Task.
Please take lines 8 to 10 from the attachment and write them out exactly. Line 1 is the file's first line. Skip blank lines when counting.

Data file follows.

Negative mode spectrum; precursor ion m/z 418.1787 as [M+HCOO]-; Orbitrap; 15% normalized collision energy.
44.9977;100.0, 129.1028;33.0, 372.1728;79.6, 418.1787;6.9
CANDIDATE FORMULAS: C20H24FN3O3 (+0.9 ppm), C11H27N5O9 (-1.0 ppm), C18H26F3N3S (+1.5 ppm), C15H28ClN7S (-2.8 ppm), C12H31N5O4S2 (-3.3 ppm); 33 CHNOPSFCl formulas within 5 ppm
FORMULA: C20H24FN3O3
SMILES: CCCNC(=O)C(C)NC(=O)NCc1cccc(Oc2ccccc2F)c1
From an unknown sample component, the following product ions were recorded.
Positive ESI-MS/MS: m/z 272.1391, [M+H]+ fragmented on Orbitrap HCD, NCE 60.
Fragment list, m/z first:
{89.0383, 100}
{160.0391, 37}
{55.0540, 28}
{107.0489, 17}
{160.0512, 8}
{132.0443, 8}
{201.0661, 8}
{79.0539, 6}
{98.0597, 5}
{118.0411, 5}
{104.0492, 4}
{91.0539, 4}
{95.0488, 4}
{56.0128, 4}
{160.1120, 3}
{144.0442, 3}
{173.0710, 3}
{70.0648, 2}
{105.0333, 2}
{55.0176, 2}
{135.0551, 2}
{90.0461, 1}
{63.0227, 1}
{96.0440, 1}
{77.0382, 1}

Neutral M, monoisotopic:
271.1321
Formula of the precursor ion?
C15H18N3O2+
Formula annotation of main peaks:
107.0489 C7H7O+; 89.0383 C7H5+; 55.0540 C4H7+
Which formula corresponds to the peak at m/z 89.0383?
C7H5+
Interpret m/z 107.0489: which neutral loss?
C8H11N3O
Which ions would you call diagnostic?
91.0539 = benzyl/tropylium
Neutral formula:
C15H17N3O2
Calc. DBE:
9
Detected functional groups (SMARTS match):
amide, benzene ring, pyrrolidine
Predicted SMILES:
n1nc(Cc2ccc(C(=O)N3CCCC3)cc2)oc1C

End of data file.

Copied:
Fragment list, m/z first:
{89.0383, 100}
{160.0391, 37}